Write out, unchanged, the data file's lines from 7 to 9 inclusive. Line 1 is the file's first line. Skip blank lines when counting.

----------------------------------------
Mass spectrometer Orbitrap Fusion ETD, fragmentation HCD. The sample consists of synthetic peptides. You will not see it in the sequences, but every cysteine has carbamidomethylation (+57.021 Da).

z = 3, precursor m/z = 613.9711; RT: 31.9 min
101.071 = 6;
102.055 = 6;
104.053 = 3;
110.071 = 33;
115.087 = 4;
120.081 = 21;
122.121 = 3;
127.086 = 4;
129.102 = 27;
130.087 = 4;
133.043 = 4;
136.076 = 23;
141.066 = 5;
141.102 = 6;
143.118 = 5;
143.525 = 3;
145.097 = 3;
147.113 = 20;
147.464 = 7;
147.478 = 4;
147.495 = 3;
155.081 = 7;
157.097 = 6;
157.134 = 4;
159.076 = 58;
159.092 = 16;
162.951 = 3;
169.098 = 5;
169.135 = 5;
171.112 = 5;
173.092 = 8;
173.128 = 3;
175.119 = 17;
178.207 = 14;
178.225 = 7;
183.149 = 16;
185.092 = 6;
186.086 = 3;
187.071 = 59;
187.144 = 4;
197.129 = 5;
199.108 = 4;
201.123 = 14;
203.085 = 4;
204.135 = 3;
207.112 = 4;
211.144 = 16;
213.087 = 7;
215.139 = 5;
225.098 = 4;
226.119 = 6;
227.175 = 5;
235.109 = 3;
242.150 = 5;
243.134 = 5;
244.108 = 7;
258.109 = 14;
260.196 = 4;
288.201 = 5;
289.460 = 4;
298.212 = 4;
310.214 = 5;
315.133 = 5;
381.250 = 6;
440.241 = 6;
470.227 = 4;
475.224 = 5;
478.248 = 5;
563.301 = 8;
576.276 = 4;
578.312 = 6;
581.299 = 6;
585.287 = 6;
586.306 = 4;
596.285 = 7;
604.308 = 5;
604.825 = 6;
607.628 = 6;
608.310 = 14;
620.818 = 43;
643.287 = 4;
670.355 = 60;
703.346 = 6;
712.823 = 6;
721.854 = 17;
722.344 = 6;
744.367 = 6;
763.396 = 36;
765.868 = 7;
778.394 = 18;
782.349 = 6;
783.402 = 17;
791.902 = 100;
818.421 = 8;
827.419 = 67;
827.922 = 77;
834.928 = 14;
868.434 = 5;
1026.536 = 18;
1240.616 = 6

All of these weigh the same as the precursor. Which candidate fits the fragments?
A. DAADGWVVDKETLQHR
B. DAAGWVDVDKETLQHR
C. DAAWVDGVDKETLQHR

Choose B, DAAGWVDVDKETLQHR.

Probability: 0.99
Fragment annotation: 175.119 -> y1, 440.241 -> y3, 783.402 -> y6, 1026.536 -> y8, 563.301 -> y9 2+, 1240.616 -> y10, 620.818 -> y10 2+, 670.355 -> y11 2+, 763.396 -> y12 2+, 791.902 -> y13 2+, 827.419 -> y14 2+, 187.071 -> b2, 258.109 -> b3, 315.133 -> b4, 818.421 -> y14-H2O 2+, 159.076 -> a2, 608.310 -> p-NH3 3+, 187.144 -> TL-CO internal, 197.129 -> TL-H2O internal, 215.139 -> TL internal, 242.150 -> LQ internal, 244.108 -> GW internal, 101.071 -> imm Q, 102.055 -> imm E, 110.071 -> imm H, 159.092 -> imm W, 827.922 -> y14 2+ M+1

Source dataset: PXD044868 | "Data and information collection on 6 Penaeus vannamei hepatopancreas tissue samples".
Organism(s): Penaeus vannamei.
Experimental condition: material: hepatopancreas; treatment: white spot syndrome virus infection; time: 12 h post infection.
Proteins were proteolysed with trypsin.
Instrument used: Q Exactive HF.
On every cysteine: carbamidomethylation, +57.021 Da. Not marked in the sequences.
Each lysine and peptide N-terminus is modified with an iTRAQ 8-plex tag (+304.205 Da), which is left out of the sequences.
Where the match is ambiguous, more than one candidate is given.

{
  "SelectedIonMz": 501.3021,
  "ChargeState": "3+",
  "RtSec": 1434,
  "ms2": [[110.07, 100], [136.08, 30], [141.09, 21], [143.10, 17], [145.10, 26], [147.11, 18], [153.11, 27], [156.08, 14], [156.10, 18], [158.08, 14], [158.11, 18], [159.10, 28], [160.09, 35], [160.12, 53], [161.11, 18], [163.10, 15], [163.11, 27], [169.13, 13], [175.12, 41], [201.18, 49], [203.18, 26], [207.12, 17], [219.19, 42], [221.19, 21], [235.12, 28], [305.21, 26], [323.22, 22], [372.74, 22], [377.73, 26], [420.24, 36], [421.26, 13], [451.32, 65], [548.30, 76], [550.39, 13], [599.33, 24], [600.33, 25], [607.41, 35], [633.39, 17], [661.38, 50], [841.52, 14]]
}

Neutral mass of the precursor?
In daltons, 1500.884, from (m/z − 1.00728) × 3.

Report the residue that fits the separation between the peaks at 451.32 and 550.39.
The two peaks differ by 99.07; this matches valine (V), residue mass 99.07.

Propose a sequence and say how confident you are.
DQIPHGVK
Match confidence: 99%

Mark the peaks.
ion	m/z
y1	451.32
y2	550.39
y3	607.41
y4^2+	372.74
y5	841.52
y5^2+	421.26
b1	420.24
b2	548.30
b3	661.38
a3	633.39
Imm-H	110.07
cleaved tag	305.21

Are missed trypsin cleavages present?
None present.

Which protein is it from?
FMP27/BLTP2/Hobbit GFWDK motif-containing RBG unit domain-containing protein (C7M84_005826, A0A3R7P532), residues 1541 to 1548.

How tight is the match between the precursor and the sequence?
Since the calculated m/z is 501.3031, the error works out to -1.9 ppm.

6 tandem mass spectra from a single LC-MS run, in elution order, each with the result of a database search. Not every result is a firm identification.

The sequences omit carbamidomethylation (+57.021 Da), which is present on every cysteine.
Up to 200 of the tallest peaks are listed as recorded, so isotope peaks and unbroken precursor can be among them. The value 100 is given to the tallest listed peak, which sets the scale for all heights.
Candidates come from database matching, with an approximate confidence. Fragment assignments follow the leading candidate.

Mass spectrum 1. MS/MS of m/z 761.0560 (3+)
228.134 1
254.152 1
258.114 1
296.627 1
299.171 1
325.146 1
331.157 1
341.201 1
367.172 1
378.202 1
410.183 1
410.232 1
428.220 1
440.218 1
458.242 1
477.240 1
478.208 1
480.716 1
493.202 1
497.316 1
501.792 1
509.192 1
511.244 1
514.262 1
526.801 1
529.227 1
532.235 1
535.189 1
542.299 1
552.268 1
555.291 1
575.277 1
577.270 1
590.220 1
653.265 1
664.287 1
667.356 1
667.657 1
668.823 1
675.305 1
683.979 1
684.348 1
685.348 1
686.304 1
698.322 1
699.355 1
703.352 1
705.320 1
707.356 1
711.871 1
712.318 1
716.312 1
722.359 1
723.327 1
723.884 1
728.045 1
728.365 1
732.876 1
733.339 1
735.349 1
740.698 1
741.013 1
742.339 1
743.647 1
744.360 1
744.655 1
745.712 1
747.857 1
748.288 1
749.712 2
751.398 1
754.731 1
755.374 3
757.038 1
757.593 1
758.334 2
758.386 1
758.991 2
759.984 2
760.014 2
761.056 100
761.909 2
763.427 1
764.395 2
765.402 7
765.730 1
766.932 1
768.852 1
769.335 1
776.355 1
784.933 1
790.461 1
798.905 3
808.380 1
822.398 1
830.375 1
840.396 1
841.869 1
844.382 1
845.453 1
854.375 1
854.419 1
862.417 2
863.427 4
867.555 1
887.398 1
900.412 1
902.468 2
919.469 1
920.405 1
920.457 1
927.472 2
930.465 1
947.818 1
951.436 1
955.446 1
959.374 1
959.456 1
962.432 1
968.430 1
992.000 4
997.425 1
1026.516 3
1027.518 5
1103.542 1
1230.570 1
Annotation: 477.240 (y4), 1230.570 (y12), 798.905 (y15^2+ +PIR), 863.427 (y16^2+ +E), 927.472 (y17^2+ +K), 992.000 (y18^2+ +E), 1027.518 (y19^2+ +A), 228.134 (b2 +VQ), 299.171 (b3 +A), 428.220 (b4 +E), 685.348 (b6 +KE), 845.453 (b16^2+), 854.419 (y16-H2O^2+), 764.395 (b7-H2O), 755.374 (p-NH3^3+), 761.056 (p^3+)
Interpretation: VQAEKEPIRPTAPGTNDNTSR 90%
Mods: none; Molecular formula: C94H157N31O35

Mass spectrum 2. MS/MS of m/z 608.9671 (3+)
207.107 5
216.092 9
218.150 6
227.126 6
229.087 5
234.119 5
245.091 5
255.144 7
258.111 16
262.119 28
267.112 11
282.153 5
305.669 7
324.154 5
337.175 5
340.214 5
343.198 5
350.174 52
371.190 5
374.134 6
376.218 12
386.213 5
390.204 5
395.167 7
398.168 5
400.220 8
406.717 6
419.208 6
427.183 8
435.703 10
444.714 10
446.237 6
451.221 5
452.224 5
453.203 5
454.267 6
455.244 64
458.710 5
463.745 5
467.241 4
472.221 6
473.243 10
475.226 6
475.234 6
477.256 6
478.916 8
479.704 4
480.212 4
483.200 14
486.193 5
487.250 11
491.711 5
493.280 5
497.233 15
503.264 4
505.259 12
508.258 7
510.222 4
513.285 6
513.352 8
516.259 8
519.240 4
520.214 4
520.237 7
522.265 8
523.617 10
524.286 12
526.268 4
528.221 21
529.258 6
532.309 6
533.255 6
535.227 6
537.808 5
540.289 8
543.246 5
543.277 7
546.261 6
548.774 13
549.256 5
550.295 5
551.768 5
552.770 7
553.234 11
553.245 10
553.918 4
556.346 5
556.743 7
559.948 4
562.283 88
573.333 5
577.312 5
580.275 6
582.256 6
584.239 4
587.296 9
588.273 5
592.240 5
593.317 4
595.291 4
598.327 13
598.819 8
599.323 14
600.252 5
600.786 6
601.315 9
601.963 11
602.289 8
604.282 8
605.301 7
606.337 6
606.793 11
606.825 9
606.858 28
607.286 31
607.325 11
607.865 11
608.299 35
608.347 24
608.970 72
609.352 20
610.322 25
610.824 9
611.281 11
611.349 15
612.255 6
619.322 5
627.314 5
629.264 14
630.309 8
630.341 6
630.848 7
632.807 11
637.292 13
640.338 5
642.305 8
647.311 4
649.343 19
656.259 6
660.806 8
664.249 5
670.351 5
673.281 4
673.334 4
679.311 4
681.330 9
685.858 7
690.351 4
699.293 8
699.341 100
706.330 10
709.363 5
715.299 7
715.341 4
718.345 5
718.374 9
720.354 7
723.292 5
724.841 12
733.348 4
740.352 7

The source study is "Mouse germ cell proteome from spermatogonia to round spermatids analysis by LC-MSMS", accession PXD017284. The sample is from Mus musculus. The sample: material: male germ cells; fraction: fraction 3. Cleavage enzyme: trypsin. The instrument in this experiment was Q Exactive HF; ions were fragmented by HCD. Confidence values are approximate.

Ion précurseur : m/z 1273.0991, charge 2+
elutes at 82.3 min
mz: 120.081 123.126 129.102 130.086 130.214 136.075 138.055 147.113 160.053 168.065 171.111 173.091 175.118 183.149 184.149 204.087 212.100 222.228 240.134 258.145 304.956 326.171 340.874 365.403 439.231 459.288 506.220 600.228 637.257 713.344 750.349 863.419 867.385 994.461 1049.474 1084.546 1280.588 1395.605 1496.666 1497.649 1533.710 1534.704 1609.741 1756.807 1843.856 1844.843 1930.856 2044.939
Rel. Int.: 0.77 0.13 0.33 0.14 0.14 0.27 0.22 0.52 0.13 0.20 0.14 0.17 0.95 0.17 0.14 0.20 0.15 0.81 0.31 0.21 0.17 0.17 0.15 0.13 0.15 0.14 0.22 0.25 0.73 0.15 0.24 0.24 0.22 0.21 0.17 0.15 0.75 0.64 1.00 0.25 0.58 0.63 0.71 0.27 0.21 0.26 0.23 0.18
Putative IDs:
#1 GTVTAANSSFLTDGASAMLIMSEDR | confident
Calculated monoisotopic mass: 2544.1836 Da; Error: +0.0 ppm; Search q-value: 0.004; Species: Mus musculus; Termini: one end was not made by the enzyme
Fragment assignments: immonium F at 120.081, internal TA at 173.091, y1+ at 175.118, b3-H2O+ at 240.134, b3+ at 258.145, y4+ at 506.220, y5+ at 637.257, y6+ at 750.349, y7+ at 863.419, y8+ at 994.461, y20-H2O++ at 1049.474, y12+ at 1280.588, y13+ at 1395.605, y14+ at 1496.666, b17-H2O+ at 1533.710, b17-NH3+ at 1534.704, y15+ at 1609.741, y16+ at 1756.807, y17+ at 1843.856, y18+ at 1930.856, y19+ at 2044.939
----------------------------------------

115.087 = 4;
120.081 = 21;
122.121 = 3;